Wednesday, 27 September 2017

R v Lavinia Woodward

Addendum 28th September + Addendum 29th September

TOFF JUSTICE is how The Sun newspaper described the sentencing of Lavinia Woodward who, in December 2016, had used a bread knife to wound her boyfriend- The Sun 26th September.  The report is riddled with comments implying that the Judge - His Honour Judge Pringle QC - was far too lenient on Miss Woodward.  She was "spared jail" and she "tearfully mouthed “thank you” to Judge Ian Pringle as he let her off with a suspended sentence - then walked out of court with a huge smile."  The Sun points out that - " ...  the judge’s leniency infuriated justice campaigners, who said offenders from less privileged backgrounds were regularly locked up for similar attacks."  The newspaper also offers three examples of women who had committed similar offences but they are "not posh" and so were jailed.  Those included the case of Angela Stead - 2 years for slicing her victim's artery causing severe blood loss.

Once charged with the offence,
Miss Woodward was on bail and it appears that the bail included a condition not to contact the victim.  In April, Miss Woodward pleaded guilty to the offence of unlawful wounding contrary to the Offences against the Person Act 1861 section 20 - an old Act which appears daily in all criminal courts in England and Wales.  The judge then ordered a per sentence report and also a psychiatric report.

On 12th May, the judge decided to defer sentence until 25th September to allow Miss Woodward to continue with counselling and also to demonstrate over a longer period of time that she was rid of alcohol and class A drugs.  The power to defer passing sentence is in section 1 of the Powers of Criminal Court (Sentencing) Act 2000 and a deferment may be for a period up to 6 months.  Deferred Sentencing is relatively rare but it enables the court to take into account conduct after conviction or other changes in the offender's circumstances.  Interestingly, in May, the Oxford Mail welcomed the deferment of the sentence and said that the judge showed "compassion and breadth of vision" - Oxford Mail 17th May

When she returned to court on 25th September for sentencing, the judge had before him an updated psychiatric report, reports from two further doctors and a number of character references.

Sentencing Remarks were published by the Judiciary on 26th September and contain a description of the events and indicate the RELATIVELY minor injuries inflicted.  The word RELATIVELY is important here because the case has to be seen in the context of unlawful wounding offences generally.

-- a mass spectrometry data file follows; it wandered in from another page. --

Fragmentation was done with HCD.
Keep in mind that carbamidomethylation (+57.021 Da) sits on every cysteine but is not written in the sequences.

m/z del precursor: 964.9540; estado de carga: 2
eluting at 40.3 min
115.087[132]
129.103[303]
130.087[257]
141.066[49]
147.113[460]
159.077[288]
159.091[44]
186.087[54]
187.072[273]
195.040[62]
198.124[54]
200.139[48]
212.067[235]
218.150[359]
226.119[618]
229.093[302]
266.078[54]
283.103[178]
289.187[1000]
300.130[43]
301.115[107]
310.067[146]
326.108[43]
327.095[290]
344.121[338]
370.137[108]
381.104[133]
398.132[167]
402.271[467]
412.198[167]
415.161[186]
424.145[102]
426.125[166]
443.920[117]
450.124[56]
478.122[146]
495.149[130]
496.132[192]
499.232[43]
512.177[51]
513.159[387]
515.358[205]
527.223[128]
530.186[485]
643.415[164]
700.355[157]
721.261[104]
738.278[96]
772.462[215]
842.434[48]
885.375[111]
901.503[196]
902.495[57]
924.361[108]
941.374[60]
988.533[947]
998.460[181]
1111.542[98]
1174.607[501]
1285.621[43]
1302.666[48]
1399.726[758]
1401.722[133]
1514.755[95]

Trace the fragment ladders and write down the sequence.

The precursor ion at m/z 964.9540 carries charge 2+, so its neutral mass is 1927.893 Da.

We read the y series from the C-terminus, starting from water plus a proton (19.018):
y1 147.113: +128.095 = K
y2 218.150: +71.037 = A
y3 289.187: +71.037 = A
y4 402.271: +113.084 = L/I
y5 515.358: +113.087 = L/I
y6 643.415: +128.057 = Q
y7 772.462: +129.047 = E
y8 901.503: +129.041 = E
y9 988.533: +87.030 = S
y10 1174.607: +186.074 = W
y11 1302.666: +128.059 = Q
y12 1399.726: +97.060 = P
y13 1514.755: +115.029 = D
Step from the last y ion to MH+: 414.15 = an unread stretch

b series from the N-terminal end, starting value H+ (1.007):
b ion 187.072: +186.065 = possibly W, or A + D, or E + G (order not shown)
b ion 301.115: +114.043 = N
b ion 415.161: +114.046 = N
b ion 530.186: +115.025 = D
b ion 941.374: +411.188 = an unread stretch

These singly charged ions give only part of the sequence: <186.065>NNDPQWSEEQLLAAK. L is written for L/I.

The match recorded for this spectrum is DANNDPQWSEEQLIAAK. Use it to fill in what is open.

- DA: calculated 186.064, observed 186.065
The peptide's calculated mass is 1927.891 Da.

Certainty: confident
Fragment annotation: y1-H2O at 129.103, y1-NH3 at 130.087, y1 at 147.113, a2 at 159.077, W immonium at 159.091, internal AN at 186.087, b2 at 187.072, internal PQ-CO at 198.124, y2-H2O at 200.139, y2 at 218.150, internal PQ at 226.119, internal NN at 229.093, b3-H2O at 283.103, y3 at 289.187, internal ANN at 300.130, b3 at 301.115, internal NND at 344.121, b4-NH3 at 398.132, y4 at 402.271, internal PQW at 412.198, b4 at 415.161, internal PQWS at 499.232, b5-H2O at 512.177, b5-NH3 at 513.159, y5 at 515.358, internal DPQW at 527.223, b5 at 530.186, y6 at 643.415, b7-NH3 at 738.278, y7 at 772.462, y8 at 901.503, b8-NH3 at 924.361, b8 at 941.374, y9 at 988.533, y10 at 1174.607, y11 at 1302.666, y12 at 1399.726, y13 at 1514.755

After setting out details of the offence, the judge turned to Sentencing Guidelines. Such guidelines exist for most common offences and sentencers must follow them unless to do so would be contrary to the interests of justice - Coroners and Justice Act 2009 section 125.  The Sentencing Council issues the guidelines - see Assault: Definitive Guideline 2011

The Judge concluded that the offence was one of lesser harm but of higher culpability and, as such, fell into Category 2 which has a sentencing starting point of 18 months imprisonment and a range from 1 year to 3 years.  Beginning with the 18 months starting point, the sentencer then considers factors which raise or lower the seriousness of the offence.

A factor increasing seriousness was that the offence was committed when under the influence of drink and drugs.

Factors reducing seriousness in Woodward's case were the absence of previous convictions, remorse and what is described by the judge as an immaturity not commensurate with her age.  Reports before the judge showed that she suffered from an emotionally unstable personality disorder, a severe eating disorder and alcohol and drug dependence.  Over a 9 month period she had demonstrated a determination to be rid of alcohol and drug addiction and had undertaken extensive counselling.

At this point it appears that the judge must have decided that before considering the guilty plea a sentence of 15 months was appropriate.  The early guilty plea enabled a discount of one-third to be applied and so we come to 10 months.

The next question was whether or not to suspend the sentence.  Sentences of not more than 2 years may be suspended - Powers of Criminal Courts (Sentencing) Act 2000 s.118.  There is no specific statement about when a sentence should be suspended but there is Guidance issued by the Sentencing Council.  This indicates that a sentence if imprisonment should be suspended where there is a real prospect of rehabilitation and / or strong personal mitigation.